Moroccan Charoset

Dates, walnuts and cloves give this charoset its deep color and thick consistency. We love the delicious tangy flavor and smooth texture. It is so rich with the flavor of the dates and cloves. This may be our favorite charoset. Make extra for wonderful leftover after the Seder!

Moroccan Jews are the descendants of an ancient Jewish community. Jews in Morocco date back from well before the Diaspora and the Spanish Inquisition. Just before the founding of Israel in 1948, there were about 250,000 to 350,000 Jews in Morocco, then the largest Jewish community in the Muslim world. Fewer than 2,500 Jews remain today.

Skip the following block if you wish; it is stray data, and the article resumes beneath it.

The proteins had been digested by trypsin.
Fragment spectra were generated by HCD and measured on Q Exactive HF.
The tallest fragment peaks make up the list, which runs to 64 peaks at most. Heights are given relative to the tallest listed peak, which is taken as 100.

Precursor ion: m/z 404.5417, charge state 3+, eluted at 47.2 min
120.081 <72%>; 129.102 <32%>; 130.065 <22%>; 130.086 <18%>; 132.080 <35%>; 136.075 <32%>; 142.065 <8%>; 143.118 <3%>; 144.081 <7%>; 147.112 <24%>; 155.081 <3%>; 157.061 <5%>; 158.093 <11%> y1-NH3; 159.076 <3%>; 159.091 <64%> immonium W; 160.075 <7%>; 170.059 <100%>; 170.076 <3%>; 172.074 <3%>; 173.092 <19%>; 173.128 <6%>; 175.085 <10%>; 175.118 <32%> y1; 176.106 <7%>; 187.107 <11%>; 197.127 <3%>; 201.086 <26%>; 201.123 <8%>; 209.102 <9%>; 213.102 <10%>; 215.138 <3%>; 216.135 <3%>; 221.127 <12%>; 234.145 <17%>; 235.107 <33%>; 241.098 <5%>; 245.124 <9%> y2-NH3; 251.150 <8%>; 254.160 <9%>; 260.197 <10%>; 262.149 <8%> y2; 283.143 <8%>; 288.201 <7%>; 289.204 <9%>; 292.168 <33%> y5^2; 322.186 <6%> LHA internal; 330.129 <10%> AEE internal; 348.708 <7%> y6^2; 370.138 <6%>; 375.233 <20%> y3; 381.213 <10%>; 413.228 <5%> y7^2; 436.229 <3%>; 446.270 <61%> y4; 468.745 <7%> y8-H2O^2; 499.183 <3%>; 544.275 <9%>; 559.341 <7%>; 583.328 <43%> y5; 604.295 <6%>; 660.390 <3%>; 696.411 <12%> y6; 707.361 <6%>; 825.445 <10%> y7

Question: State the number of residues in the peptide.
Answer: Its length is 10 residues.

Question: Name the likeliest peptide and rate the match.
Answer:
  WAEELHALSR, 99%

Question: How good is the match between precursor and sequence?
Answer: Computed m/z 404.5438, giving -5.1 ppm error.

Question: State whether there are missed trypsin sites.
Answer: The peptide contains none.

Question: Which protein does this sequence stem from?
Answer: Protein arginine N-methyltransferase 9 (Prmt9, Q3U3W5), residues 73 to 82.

Makes approximately 3 cups


  • 1 lb dates, pitted and chopped (about 3 cups)
  • 1½ cups sweet red Kosher wine, such as Manischewitz
  • 1 tsp ground cinnamon
  • ½ tsp ground cloves
  • 1 cup walnuts, coarsely chopped


  1. Put the dates in a pan with the wine, cinnamon, and cloves and simmer, stirring occasionally, until you have a soft paste (about 5 minutes). Pulse in a food processor if you want a smoother texture.
  2. Let it cool and stir in the walnuts.


Variation: A Libyan version is flavored with ground ginger, nutmeg, and cloves: ¼ tsp of each.


Yvonne Frietze- Gonzales

I have copied all of the different charosets. I especially loved the history of the Jews, as they moved, forced to move and migrated from country to country. It has given me a better picture of the Diaspora and how they were so resilient in adopting traditional foods, snd culture, but never their identity or faith.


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